- a large, two-toed, swift-footed flightless bird, Struthio camelus, indigenous to Africa and Arabia, domesticated for its plumage: the largest of living birds.
- (not used scientifically) a rhea.
- a person who attempts to ignore unpleasant facts or situations.
Origin of ostrich
Examples from the Web for ostrich
Contemporary Examples of ostrich
I never looked back after I was running, but I threw a rock and think I might have killed an ostrich.
The craziest thing I did was that I had to steal an ostrich egg from an ostrich farm that was close to Mexico.
The bags themselves were covetable items as ever, relying on highest-quality material: ostrich and crocodile.Anya Hindmarch and Stella McCartney Close London Fashion Week
September 17, 2013
Thigh-high leather boots… Gucci ostrich skin leather jackets… Horizontally striped posing briefs… More leather jackets...An Open Letter to Buzz Bissinger
March 27, 2013
Dropping my head low, ostrich style, was more likely to lead to a closer sniff of an armpit than to a clearer view of a work.Our ‘Crush’ on McQueen
August 3, 2011
Historical Examples of ostrich
He has the constitution of a rhinoceros, the digestion of an ostrich, and the concentration of an oyster.Little Dorrit
Nothing of this sort has been attempted with the ostrich, but much might be done.
The possibilities of the ostrich are not properly recognised.
There is a deal of hidden interest about the ostrich's neck.
But with such materials as he has, the ostrich does very well.
- a fast-running flightless African bird, Struthio camelus, that is the largest living bird, with stout two-toed feet and dark feathers, except on the naked head, neck, and legs: order StruthioniformesSee ratite Related adjective: struthious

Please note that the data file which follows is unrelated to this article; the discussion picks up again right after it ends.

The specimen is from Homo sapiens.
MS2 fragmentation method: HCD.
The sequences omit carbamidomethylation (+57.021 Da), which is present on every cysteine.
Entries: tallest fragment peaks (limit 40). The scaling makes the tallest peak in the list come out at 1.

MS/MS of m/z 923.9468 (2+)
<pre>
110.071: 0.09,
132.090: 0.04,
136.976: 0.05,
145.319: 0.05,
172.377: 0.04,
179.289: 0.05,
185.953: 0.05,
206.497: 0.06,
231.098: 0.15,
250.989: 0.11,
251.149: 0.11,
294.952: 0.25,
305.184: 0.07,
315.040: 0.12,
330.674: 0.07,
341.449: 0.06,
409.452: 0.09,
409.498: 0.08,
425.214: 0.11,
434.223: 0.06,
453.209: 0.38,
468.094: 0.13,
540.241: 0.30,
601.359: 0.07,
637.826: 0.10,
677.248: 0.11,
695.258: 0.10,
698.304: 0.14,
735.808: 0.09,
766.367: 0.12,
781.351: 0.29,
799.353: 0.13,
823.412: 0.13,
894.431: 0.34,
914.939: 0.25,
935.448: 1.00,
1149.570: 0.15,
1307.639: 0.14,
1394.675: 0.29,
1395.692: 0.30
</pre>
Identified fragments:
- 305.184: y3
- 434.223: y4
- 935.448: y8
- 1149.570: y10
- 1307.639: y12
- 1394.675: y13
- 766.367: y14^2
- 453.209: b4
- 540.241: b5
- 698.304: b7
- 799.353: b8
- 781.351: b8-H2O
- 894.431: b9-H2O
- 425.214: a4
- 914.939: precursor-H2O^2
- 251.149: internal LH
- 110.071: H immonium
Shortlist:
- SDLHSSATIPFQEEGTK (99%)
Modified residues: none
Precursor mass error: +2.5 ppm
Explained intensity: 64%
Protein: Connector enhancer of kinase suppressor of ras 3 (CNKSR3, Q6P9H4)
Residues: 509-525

- American ostrich another name for rhea
- a person who refuses to recognize the truth, reality, etc: a reference to the ostrich's supposed habit of burying its head in the sand
Word Origin for ostrich
Word Origin and History for ostrich
early 13c., from Old French ostruce "ostrich" (Modern French autruche) and Medieval Latin ostrica, ostrigius, all from Vulgar Latin avis struthio, from Latin avis "bird" (see aviary) + Late Latin struthio "ostrich," from Greek strouthion "ostrich," from strouthos megale "big sparrow," perhaps from PIE *trozdo- "thrush" (see thrush (n.1)). The Greeks also knew the bird as strouthokamelos "camel-sparrow," for its long neck. Among its proverbial peculiarities are indiscriminate voracity (especially a habit of swallowing iron and stone to aid digestion), want of regard for its eggs, and a tendency to hide its head in the sand when pursued.
Like the Austridge, who hiding her little head, supposeth her great body obscured. [1623, recorded in OED]
Ostriches do put their heads in the sand, but ostrich farmers say they do this in search of something to eat.